The carrier strike force led by the aircraft carrier USS Abraham Lincoln is in the Indian Ocean after seven months in the Middle East. Iran reported that vessels of its Revolutionary Guard harassed the ships as they departed. Photo by MCS3 Jeremiah Bartfelt/U.S. Navy/UPI
Dec. 16 (UPI) -- As a carrier strike group led by the aircraft carrier USS Abraham Lincoln left the Middle East, Iran reported its Revolutionary Guard vessels approached the U.S. ships.
U.S. defense officials said Monday that the carrier and its escort vessels are currently in the Indian Ocean after seven months in the Middle East.
The USS Harry S. Truman, another aircraft carrier with unspecified escorts, entered the area of the U.S. 7th Fleet on Dec. 13, through the Suez Canal, as a replacement force. The Lincoln has patrolled the North Arabian Sea and the Gulf of Oman since May.
The Lincoln has been in the area since it was deployed to the Middle East earlier this year after then-National Security Advisor John Bolton called for an increased presence in the region. The vessel and its strike group, however, have spent the last several months in the North Arabian Sea and Gulf of Oman, with occasional port calls to Duqm, Oman.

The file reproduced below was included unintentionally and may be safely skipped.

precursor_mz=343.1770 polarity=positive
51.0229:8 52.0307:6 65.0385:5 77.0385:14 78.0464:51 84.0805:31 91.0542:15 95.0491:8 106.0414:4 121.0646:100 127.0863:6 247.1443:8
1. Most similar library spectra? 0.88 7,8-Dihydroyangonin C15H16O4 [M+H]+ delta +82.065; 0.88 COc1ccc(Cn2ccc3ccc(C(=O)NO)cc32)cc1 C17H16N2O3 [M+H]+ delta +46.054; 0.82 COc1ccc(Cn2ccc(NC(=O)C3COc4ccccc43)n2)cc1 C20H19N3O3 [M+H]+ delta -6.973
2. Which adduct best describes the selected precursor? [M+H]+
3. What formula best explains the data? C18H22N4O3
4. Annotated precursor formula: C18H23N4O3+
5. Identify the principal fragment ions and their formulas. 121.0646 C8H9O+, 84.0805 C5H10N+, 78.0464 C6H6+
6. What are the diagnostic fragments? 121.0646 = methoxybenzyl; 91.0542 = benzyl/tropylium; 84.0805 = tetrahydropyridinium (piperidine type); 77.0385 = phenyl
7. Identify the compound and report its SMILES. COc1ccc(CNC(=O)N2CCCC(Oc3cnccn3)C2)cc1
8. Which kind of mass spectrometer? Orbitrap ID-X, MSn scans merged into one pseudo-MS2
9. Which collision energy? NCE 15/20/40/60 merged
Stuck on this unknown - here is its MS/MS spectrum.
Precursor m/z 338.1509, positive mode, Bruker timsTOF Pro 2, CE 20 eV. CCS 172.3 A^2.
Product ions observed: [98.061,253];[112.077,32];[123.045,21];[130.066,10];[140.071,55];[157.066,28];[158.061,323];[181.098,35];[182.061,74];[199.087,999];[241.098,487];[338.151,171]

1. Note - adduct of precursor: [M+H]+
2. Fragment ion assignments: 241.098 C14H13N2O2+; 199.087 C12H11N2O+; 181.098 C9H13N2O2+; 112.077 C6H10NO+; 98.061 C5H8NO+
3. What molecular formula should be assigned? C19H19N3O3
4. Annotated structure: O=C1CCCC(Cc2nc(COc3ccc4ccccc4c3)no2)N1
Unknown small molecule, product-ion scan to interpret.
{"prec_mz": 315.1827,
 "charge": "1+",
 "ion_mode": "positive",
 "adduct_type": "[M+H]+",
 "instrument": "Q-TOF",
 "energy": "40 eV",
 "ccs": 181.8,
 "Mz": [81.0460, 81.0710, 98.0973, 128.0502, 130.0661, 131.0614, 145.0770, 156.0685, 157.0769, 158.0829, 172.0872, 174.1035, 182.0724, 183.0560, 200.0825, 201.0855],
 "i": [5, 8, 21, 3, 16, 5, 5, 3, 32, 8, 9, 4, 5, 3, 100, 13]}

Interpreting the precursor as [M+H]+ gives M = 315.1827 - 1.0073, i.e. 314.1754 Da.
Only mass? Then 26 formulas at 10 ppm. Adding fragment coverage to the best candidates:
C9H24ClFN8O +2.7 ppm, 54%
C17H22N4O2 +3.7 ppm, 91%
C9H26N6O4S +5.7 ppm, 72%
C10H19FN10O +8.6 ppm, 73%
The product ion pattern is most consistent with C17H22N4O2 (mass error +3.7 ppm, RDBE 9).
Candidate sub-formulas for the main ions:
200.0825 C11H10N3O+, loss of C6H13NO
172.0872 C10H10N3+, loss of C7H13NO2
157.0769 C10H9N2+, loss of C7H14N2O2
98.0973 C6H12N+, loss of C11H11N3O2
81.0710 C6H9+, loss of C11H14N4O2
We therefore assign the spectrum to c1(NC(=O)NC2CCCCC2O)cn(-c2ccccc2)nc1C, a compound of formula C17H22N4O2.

The move comes amid increasing tensions between the United States and Iran, but Navy officials stressed that the passage was uneventful as well as "safe and professional."
Iranian state media reported last week that 20 small vessels of the Iranian Revolutionary Guard escorted and "harassed" the Lincoln's carrier strike group, which includes the guided-missile cruiser USS Leyte Gulf and guided-missile destroyer USS Farragut, as the ships transited the Strait of Hormuz. Some of the Iranian craft came within 400 yards of the U.S. ships.
It is the latest of a number of incidents involving Iranian and Western interests in the area. In August, Iran dispatched a destroyer and helicopter carrier to the Gulf of Aden to protect its trade ships. A Dec. 3 rocket attack which struck al-Asad airbase, used by Iraqi and U.S. troops, was blamed on Iran.
"We are in a period of heightened risk with respect to Iran," Gen. Mark Milley, U.S. Joint Chiefs chairman told lawmakers last week, adding that "restraint in this particular situation is an appropriate response."